Her emotional separation from the trauma of her circumstances allows the narrator to examine the facts of her husband’s disappearance. She knows Christopher was unfaithful and she immediately identifies the hotel receptionist as the object of his attentions. We never see the narrator professionally translating, but the novel is concerned with her attempts to read the deeper meanings behind the remarks and behaviour of those around her. She finds it easy to imagine unseen contexts to conversations: an argument between Christopher’s parents, an embrace between her taxi driver and the hotel receptionist. As she writes, “Imagination, after all, costs nothing.”

Her propensity for projection is such that some things remain lost in translation. Even the most minute interactions can be misread. When Christopher’s mother comments that the two women’s love for her son connects them, “she was looking over my shoulder, as if watching someone approach . . . she was staring at nothing”. The novel occupies this imaginative negative space: the gap between what people think and how they appear.

Ultimately, it is the distance between the narrator’s two selves that causes her most discomfort. How long will she allow others to read her as the concerned, loving wife? Should she admit she wants to find Christopher in order to request that they separate officially? As her search continues she notes, “There was a small but definite wedge pushing between the person I was and the person I was purporting to be.”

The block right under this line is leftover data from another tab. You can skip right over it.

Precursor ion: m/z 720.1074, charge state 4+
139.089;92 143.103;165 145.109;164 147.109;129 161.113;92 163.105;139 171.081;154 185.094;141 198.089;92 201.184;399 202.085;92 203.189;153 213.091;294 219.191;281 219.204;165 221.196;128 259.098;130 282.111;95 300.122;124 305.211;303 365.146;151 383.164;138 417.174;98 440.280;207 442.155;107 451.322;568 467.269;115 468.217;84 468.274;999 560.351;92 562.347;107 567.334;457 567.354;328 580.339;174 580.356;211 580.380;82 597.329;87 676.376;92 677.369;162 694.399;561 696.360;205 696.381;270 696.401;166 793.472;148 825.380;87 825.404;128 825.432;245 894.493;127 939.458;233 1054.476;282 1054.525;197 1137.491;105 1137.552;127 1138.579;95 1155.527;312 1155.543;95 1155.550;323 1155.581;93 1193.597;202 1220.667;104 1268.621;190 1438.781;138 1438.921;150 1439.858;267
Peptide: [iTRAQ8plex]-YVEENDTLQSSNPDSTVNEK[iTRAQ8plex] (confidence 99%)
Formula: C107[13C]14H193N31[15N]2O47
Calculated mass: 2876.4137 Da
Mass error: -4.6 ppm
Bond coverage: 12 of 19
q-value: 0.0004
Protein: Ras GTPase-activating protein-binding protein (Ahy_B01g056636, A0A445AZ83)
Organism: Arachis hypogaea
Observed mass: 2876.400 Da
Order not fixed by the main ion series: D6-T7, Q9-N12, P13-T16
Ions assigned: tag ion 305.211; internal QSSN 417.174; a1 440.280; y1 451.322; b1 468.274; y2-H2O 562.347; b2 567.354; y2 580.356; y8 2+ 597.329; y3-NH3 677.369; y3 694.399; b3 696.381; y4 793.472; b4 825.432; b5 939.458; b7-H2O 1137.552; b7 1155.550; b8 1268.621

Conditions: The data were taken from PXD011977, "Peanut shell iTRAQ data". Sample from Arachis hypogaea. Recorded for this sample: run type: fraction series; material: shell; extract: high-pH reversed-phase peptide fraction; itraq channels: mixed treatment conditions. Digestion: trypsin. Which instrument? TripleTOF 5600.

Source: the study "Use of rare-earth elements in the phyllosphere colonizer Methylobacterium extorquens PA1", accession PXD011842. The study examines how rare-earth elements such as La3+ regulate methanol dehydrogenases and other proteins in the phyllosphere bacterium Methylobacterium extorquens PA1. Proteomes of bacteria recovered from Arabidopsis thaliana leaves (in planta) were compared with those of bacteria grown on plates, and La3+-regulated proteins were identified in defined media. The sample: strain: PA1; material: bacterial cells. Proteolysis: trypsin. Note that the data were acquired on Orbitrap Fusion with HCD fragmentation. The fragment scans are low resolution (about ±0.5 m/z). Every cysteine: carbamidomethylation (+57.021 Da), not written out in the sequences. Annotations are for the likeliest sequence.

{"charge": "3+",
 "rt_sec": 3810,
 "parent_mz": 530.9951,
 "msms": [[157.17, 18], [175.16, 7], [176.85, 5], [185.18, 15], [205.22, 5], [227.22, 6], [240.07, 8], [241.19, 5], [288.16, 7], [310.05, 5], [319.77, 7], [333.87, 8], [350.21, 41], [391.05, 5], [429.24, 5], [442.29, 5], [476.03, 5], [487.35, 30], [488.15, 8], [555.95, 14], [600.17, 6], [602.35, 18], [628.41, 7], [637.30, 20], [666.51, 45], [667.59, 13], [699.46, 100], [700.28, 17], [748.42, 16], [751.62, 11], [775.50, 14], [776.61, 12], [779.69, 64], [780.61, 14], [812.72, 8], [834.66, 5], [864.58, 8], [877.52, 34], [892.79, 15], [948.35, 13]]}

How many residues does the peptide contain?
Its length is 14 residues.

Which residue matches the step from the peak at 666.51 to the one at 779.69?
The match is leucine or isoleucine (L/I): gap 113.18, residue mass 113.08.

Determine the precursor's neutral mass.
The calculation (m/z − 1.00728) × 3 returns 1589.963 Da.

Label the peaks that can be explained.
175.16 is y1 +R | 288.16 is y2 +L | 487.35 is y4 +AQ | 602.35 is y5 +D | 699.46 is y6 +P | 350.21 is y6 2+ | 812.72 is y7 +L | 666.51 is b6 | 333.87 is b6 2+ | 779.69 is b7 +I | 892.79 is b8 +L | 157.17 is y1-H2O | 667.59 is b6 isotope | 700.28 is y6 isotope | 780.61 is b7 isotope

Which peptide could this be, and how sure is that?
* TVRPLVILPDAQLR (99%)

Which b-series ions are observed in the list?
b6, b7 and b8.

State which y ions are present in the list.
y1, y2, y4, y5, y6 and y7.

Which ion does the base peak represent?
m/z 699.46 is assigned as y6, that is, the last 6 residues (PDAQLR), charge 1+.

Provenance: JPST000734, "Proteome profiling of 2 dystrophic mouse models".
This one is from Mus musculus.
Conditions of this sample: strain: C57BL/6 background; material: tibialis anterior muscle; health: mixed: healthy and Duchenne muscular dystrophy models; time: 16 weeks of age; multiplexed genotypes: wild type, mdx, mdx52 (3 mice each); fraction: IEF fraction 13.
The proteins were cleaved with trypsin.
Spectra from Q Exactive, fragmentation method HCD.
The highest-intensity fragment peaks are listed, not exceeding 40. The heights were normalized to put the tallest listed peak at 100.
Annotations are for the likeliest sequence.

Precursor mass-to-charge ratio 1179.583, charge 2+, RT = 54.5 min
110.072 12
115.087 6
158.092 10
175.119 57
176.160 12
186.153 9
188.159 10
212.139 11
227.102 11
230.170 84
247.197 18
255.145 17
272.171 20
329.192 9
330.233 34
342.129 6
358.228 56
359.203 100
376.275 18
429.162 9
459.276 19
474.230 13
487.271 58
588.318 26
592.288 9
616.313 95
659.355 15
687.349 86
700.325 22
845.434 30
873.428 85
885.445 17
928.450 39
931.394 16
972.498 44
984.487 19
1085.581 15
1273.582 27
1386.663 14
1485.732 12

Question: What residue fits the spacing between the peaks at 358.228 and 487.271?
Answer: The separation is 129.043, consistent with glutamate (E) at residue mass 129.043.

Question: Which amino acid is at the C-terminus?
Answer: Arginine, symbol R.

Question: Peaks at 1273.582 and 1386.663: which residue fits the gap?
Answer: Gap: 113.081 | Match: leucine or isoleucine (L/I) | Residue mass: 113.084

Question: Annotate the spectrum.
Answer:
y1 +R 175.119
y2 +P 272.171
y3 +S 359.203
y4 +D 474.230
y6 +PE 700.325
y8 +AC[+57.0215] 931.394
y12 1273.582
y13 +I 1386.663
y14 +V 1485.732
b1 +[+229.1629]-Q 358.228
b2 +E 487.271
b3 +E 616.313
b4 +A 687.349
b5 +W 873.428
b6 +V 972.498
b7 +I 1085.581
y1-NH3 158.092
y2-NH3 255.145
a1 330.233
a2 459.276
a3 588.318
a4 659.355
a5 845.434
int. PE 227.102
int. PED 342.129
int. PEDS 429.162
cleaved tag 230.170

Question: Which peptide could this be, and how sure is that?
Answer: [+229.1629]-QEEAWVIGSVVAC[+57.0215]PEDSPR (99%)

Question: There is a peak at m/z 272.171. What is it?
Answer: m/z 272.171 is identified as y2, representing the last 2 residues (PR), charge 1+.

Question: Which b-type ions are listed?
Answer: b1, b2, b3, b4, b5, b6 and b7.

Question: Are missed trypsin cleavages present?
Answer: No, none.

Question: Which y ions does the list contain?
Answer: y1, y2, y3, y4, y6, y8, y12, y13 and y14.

There is a suspenseful and menacing tone to Kitamura’s prose that might trick a reader into thinking, at first, they are in the territory of thrillers such as Gone Girl and The Girl on the Train. Both these novels, like A Separation, have narrators who defy readers’ attempts to fathom their emotional depths and to deal with questions of how well you know anyone – even your own partner. But this is a work free of sensation, or even resolution. As the narrator notes, in the shock of an event it is natural to look for a more dramatic narrative. “But in the end,” she says, “this is only chasing shadows. The real culpability is not to be found in the dark or with a stranger, but in ourselves.”

A Separation by Katie Kitamura is published by Clerkenwell Press (231pp, £12.99)

Anna Leszkiewicz is a pop culture writer at the New Statesman.

This article first appeared in the 23 March 2017 issue of the New Statesman, Trump's permanent revolution